I never quite know what I'll find at the end of my two hour drive up to the Johnson Farm. How high will the corn be, what new wildflowers will be blooming in the meadows, will that same white egret be hanging around the wetland?
When I arrived with my paints in late August, the corn was tall and lush, an electric green. But the grass in the wetlands was beginning to push into ochre and pale red, and here and there a maple showed a warmer tinge--the first sign of summer's turning
I noted in my sketchbook the changes I was seeing.
And tried to get down the shifting color of a little maple, half-hidden behind goldenrod and Joe Pye weed.
I walked down a track into a "Fish and Wildlife" managed natural area that abutted a cornfield, and saw another color shift. The fields were turning to lemon and mauve, and the hills to a deeper shade of blue.
The last few visits to the farm I'd been searching for a subject for a larger painting, a motif that could say something about how summer feels in this place where natural and cultivated land coexist.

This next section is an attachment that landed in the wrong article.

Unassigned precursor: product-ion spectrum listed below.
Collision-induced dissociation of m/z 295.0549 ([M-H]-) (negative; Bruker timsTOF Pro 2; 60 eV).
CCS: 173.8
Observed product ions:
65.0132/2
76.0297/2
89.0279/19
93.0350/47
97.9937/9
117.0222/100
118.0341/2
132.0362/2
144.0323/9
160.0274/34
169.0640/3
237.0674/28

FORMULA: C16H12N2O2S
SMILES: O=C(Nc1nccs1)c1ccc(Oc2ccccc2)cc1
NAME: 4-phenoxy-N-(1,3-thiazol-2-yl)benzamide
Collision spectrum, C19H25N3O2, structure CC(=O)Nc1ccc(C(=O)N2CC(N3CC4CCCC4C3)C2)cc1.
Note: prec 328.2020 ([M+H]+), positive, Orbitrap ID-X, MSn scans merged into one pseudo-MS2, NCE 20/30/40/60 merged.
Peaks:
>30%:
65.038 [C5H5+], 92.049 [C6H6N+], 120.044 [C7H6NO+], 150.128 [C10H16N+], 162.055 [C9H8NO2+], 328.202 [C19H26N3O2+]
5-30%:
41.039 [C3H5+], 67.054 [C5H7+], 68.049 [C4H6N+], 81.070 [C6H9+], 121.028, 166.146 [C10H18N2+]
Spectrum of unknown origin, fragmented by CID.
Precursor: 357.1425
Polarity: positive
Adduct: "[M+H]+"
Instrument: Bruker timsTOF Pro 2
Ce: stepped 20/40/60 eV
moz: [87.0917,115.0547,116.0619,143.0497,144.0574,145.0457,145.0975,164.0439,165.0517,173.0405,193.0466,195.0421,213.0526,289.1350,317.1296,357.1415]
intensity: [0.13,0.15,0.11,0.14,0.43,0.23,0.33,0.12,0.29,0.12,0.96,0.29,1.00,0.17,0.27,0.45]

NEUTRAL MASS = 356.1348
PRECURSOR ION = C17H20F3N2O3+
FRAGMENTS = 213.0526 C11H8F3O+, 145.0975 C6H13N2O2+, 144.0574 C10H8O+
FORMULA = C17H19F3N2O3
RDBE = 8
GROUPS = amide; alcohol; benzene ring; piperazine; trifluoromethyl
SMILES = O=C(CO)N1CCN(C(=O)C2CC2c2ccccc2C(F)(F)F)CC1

What i was now looking at--meadows and cornfields, hedgerows and distant mountains, an endless variety of green, and unexpected accents of yellow and pink--seemed like a possibility.
Meanwhile Roscoe the lab waited patiently while I painted, knowing he'd be rewarded by a swim when we returned to our campsite at Maidstone State Park.
September was busy with teaching and working in my studio for a gallery exhibit, so I've been away from the farm for a few weeks. Finally tomorrow morning I'm heading back up to the Northeast Kingdom to paint. I wonder what I'll see when I arrive. Hopefully the autumn leaves will still be on the trees there, and I'll see another color shift. I have a large canvas packed in the car, ready for whatever I find.